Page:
I love a good Western. Whether it’s a classic Zane Grey or John Wayne flick, or a modern interpretation, there is something about the violent simplicity of the old American West. When men were men and the women were innocent and beautiful. At least that’s how I pictured it. Contrary to what my kids might tell you, I am not that old and I was not there to witness it firsthand.

    And, of course, in a modern, technology driven city like Portland, the simplistic and rustic ideals of the old West are a bit lost. But, the beauty of living here in Portland is that farms and nature are never far. Horses, even these can be found nearby. And, what would a good western be without a bearded man in a ten-gallon cap riding off with his lady on his trusted steed?

    So, out in nearby Yamhill-Carlton County, where the hills are green and livestock seemingly outnumber the humans residing on these sprawling properties, large homes and rustic environs, Fiddlestix Ranch is offering up their equestrian expertise to novice cowboy wannabes, like myself.

    So, my wife surprised me and bought me Western style riding lessons out at Fiddlestix. Run by Sarah Kimmel, who had a girlhood dream realized when she opened Fiddlestix Ranch. Here, families and horses join forces through Western and English style riding lessons. Instead of the dirty dusty roads of the south Western United States, here, you get your lesson in the serene green of the beautiful Oregon countryside. The lessons occur in a trimmed 9,600-square-foot outdoor riding arena and its indoor 7,200-square-foot indoor riding arena, both of which provide sufficient room for trotting and cantering.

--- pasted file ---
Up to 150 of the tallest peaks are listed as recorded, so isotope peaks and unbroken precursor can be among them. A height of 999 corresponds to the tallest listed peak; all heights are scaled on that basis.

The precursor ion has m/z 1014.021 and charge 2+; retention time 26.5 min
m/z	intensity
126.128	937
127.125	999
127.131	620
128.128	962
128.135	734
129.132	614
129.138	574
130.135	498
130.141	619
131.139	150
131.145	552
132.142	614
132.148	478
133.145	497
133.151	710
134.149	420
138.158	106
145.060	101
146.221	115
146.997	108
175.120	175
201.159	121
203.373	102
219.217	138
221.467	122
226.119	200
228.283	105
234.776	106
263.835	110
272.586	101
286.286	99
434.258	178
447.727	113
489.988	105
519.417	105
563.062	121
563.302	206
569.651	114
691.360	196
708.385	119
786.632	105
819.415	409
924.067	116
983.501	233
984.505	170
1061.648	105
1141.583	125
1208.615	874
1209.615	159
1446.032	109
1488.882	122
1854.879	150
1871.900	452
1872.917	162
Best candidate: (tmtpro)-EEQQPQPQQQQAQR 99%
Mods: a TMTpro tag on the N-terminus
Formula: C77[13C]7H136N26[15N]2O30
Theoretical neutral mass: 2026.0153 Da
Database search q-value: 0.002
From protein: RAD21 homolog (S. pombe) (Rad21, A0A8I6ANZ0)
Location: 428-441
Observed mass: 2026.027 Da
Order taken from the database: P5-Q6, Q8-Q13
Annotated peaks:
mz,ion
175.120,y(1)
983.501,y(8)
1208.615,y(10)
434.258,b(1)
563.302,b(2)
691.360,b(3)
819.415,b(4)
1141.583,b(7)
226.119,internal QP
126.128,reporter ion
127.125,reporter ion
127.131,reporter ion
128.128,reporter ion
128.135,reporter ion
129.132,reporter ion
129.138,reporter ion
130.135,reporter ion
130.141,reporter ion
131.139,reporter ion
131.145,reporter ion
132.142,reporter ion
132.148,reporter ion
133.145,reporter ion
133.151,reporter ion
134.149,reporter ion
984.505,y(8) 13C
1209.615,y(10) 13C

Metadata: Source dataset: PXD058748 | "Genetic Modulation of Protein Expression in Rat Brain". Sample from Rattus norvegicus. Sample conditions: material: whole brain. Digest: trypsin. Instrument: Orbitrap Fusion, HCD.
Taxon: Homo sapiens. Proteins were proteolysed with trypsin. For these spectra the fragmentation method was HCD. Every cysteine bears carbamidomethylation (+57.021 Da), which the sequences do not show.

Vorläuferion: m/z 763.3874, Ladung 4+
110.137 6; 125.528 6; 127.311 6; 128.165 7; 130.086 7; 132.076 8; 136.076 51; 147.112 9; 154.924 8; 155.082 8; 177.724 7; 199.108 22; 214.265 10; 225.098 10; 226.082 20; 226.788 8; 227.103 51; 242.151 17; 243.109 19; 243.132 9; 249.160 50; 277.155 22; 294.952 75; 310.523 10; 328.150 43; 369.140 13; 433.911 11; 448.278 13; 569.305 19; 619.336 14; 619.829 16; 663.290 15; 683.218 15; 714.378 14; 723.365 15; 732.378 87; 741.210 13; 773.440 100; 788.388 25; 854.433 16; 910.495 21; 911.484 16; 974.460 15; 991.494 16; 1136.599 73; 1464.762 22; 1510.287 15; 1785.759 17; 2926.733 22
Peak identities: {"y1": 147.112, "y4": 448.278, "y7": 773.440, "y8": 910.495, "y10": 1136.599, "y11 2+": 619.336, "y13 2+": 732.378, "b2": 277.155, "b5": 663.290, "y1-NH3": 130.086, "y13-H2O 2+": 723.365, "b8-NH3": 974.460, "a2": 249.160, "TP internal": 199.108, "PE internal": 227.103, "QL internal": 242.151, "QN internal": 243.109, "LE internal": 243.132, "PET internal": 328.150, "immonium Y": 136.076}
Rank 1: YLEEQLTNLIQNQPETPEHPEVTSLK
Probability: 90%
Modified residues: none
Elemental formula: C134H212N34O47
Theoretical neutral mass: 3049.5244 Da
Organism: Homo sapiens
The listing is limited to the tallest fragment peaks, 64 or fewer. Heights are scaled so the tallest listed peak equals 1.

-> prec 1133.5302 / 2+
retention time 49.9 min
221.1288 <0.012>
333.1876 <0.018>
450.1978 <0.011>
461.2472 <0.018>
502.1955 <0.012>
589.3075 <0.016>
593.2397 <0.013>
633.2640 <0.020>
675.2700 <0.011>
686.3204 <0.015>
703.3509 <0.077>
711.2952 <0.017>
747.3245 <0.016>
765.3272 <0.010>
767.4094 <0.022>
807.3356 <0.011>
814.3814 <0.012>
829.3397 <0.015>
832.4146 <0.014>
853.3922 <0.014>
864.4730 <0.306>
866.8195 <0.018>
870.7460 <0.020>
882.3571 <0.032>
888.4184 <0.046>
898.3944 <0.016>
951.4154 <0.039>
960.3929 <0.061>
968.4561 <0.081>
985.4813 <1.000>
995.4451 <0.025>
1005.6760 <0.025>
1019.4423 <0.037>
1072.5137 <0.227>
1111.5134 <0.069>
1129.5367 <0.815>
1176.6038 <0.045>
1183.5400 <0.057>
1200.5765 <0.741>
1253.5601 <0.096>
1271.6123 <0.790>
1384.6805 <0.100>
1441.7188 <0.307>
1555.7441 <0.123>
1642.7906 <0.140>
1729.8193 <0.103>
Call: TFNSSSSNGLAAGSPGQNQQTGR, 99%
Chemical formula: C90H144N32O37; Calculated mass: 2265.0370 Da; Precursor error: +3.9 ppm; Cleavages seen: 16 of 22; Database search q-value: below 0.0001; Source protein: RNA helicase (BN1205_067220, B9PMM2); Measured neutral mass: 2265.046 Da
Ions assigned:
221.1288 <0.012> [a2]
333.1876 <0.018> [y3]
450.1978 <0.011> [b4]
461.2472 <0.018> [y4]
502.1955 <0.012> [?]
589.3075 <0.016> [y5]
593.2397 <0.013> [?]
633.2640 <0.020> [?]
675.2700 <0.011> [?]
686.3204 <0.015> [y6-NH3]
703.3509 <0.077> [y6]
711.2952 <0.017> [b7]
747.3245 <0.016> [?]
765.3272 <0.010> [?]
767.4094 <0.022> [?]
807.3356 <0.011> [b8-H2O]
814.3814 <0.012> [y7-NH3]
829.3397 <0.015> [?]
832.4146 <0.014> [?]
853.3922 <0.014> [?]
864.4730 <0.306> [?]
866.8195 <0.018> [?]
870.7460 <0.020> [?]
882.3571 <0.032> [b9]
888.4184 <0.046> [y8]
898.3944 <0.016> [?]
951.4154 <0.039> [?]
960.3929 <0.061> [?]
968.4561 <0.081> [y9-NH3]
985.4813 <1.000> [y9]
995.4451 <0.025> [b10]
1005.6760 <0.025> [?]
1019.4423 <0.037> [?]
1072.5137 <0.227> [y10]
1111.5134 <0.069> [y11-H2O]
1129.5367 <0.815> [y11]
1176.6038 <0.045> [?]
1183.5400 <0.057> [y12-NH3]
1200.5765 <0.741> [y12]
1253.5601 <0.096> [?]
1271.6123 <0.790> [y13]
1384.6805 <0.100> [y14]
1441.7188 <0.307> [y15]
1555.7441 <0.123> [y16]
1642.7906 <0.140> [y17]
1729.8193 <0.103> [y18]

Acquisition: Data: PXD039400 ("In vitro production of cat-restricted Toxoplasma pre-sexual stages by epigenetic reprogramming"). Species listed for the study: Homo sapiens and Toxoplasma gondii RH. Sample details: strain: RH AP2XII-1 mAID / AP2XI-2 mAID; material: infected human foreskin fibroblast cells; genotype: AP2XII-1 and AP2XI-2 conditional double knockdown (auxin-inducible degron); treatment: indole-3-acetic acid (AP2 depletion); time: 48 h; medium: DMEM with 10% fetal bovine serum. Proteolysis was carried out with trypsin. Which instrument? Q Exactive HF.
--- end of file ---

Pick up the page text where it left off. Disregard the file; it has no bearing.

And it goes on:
I decked out in my modern, faux-Cowboy outfit, not sure what to wear. Jeans, a Garth brooks style color-blocked shirt, bolo tie and, of course, a ten-gallon hat. The trip to Fiddlestix, less than thirty minutes from Downtown Portland, was gorgeous beyond words. Anyone who has lived or visited here knows what I am talking about: Green, rolling hills stretching for miles, stately deciduous trees and, of course, Mt. Hood as the backdrop.

    I arrived for my lesson, somewhat jittery as horseback riding is not something that I have participated in since I was a boy. You forget how massive these animals are. These animals would not give it a second thought to break my foot with one of their massive hooves or bite my fingers as I feed them carrots and oats.

    But, then, our instructor began instructing about, by the time the forty-five minute session was over, I felt as confident as John Wayne. I even had visions of lassoing cattle and quick shooting from the hip. Maybe I’ll never own a horse while live in Portland (though many areas within the city limits are zoned for livestock), but, at least now I know it won’t be that hard to take a ride on one of these trusty steeds.

    For more information and to schedule your lesson, visit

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